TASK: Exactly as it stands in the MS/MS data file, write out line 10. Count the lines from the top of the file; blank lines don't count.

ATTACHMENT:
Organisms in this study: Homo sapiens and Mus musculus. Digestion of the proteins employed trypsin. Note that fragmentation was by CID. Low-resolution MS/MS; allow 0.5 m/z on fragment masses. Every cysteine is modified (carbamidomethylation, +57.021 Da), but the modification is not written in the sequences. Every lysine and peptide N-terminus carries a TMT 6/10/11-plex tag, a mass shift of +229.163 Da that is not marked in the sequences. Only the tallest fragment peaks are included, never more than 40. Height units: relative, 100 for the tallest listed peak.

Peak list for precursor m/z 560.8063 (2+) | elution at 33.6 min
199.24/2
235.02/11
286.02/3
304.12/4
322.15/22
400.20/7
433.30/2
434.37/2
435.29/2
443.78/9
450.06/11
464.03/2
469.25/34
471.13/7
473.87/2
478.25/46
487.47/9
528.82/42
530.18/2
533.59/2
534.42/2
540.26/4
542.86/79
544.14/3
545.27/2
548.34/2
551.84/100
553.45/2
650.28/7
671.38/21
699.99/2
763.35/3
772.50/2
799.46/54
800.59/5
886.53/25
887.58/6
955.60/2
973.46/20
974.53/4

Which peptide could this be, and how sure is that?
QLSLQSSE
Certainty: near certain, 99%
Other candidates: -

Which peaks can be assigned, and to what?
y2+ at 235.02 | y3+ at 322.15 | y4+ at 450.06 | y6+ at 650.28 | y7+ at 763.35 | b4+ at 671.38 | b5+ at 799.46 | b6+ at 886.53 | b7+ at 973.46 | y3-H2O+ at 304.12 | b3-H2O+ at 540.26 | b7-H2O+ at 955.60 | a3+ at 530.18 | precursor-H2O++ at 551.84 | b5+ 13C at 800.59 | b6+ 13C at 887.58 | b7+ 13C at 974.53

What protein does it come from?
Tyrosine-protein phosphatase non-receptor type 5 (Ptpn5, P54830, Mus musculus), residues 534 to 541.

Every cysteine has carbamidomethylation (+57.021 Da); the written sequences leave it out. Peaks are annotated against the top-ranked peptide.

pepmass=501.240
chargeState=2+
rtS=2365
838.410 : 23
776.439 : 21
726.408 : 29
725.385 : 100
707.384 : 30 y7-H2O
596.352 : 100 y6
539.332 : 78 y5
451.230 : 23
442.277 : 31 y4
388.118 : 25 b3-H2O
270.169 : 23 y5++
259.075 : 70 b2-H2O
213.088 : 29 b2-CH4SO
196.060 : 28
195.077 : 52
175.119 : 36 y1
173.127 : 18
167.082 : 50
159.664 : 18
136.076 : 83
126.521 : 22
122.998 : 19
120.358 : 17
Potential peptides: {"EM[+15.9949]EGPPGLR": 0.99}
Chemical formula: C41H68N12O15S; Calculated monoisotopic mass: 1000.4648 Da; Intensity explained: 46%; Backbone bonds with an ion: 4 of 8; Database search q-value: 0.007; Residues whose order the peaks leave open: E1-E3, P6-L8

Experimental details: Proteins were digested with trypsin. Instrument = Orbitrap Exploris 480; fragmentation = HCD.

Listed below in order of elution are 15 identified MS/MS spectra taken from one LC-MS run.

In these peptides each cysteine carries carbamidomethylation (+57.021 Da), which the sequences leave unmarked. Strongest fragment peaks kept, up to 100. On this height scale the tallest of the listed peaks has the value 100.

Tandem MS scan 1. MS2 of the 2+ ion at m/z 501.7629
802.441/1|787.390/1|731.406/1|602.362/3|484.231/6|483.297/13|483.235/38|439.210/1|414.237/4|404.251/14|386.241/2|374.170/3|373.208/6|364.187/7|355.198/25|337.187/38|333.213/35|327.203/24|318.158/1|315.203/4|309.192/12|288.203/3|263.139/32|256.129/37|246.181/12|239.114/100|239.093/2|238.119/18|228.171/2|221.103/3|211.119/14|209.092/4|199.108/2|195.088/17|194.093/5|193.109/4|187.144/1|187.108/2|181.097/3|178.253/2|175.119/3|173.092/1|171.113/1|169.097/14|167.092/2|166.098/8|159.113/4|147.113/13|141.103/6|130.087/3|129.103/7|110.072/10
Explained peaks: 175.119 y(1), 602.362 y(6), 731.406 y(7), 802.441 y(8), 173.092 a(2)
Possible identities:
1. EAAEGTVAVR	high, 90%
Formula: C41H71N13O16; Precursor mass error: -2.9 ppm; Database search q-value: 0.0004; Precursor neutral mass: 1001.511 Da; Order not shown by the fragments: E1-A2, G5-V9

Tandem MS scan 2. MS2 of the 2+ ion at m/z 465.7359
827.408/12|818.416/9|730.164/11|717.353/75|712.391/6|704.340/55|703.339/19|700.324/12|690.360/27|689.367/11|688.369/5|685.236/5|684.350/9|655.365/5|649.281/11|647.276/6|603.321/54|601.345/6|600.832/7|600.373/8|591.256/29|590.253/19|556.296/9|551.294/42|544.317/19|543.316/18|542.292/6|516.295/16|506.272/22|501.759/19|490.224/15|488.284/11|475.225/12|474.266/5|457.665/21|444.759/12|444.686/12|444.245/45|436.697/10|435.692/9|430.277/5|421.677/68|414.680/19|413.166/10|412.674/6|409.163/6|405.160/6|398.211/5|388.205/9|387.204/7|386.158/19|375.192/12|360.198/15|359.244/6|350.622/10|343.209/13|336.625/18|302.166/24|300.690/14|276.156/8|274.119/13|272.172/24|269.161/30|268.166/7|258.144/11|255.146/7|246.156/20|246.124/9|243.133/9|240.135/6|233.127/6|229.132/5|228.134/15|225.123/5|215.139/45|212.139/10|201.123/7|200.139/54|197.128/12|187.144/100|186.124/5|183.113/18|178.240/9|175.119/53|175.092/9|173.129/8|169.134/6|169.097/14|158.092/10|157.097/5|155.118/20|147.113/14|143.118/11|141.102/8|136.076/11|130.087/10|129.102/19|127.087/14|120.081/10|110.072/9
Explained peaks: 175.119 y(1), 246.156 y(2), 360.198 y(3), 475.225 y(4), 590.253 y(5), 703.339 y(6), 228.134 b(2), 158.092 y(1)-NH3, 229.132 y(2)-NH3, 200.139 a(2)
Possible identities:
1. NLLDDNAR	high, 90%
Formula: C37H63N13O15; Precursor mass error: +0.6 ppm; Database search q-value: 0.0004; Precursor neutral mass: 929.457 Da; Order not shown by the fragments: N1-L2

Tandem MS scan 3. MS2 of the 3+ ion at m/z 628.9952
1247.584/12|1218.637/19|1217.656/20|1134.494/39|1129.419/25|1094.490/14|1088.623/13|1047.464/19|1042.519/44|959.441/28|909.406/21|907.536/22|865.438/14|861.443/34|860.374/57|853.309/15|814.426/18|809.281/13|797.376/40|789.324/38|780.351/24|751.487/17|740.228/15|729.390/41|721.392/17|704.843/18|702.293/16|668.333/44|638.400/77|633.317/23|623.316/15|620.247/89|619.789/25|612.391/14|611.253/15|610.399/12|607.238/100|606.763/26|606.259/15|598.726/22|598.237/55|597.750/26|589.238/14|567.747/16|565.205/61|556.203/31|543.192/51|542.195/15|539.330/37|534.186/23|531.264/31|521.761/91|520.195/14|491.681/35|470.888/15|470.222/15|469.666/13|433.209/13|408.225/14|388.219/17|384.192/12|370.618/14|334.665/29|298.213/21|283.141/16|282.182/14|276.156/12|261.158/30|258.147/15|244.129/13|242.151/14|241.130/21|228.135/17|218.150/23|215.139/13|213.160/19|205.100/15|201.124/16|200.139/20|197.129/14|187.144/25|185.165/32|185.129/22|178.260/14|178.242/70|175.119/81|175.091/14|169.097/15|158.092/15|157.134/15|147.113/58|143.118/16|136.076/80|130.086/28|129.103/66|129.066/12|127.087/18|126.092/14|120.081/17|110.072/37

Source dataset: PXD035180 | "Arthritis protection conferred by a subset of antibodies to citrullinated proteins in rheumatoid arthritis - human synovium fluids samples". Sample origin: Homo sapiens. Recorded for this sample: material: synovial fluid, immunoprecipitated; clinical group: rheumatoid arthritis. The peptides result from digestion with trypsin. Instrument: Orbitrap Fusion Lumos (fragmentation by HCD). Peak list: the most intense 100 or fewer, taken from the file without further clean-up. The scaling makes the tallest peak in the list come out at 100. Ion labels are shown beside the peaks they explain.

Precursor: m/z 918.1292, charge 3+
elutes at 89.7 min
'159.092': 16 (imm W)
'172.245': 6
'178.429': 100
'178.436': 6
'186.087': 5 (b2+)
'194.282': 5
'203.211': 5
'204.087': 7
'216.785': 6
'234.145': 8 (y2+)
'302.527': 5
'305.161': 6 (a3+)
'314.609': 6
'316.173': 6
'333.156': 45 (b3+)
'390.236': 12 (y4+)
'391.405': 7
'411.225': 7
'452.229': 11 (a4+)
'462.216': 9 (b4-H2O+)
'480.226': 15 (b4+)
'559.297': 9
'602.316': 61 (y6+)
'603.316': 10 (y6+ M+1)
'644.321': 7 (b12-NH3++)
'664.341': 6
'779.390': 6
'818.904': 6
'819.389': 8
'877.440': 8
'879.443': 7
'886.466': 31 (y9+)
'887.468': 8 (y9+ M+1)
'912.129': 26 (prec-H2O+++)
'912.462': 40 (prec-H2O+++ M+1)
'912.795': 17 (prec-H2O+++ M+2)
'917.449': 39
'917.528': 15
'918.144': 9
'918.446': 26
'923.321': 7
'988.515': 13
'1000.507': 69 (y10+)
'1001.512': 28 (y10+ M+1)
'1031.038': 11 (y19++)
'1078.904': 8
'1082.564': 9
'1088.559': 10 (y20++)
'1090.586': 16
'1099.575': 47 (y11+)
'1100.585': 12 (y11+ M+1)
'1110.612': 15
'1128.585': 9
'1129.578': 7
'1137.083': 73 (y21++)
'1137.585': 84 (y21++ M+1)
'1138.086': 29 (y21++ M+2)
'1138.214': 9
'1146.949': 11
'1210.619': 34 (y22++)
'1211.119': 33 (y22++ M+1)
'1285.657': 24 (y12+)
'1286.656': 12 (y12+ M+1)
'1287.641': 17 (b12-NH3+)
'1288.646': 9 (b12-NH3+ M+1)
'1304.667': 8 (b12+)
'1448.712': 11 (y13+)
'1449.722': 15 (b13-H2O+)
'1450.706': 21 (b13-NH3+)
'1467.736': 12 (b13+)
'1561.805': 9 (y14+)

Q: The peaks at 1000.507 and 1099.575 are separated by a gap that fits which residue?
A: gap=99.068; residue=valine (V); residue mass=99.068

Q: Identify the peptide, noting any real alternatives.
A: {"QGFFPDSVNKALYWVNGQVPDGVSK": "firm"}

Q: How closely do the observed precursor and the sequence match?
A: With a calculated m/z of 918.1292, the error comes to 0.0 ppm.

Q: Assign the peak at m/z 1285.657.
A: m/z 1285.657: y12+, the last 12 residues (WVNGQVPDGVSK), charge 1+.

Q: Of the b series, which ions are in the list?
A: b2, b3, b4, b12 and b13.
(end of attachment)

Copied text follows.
434.37/2